New Study Points to Parent’s “Over Praise” as Narcissism Trigger

Who could forget this scene from the Nutty Professor?


Turns out that sort of blind praise (telling your kids their better than everyone else and deserve superior treatment) is fostering narcism later in life, according to a new study by researchers at Ohio State University. As a child of the 70’s and the abysmal failure of the you’re-awesome-for-no-reason self esteem movement, I can’t say I’m surprised that there’s a marked rise of narcissism in the West. Too many people think they’re fabulous for absolutely no reason other than THEY ARE. That’s why I cringe a little when some of us in the black community call ourselves “queens and kings.” Not everybody is a queen, and not everyone is a king. Made up labels to inflate the ego of someone who lacks all semblance of any accomplishments other than a god-awful annoying adoration of self is damaging, and if you’re doing it with your kids, you should probably stop. When you tell your kids that they’re better than everyone else by birthright, just remember those little boogers grow up, and more often than not, they become depressed, disillusioned, and often destructive when the rest of the world doesn’t agree with you.

“Narcissistic children feel superior to others, believe they are entitled to privileges, and crave for constant admiration from others,” study author Eddie Brummelman tells “When they fail to obtain the admiration they want, they may lash out aggressively. Narcissistic individuals are also at increased risk to develop addiction. Subgroups of narcissists, especially those with low self-esteem, are at increased risk to develop anxiety and depression.”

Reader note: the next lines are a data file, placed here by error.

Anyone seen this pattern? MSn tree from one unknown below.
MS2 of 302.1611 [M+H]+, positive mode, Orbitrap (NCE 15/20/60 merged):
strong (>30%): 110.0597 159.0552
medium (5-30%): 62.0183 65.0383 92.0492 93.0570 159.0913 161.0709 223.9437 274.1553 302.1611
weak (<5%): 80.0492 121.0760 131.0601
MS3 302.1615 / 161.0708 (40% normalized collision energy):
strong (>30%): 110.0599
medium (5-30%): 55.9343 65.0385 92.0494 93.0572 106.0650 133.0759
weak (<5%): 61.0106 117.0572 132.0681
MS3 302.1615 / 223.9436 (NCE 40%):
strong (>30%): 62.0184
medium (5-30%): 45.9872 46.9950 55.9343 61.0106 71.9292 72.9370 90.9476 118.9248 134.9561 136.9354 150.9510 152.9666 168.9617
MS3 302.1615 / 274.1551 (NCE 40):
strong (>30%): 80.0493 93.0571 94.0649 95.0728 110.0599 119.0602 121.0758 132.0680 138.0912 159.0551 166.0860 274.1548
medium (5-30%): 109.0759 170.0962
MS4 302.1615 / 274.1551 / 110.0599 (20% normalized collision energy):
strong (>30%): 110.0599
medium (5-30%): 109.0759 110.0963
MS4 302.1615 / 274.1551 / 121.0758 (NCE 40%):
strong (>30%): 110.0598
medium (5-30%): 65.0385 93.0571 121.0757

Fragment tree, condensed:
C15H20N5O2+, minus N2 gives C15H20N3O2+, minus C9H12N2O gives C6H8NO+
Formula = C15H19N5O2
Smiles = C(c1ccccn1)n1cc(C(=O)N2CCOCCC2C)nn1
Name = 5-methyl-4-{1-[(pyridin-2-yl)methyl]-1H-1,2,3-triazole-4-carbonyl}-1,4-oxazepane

Surprisingly, the researchers remark that self-esteem doesn’t come from blind praise, but from love and affection. People with high self-esteem don’t think they’re better than other folks, while narcissists do.

Narcissistic individuals feel superior to others, fantasize about personal successes, and believe they deserve special treatment. When they feel humiliated, they often lash out aggressively or even violently. Unfortunately, little is known about the origins of narcissism. Such knowledge is important for designing interventions to curtail narcissistic development. We demonstrate that narcissism in children is cultivated by parental overvaluation: parents believing their child to be more special and more entitled than others. In contrast, high self-esteem in children is cultivated by parental warmth: parents expressing affection and appreciation toward their child. These findings show that narcissism is partly rooted in early socialization experiences, and suggest that parent-training interventions can help curtail narcissistic development and reduce its costs for society. [SOURCE]

Parents, do us all a favor and stop telling your kids they should be worshipped just because they breath. Eventually they make for horrible wives and husbands.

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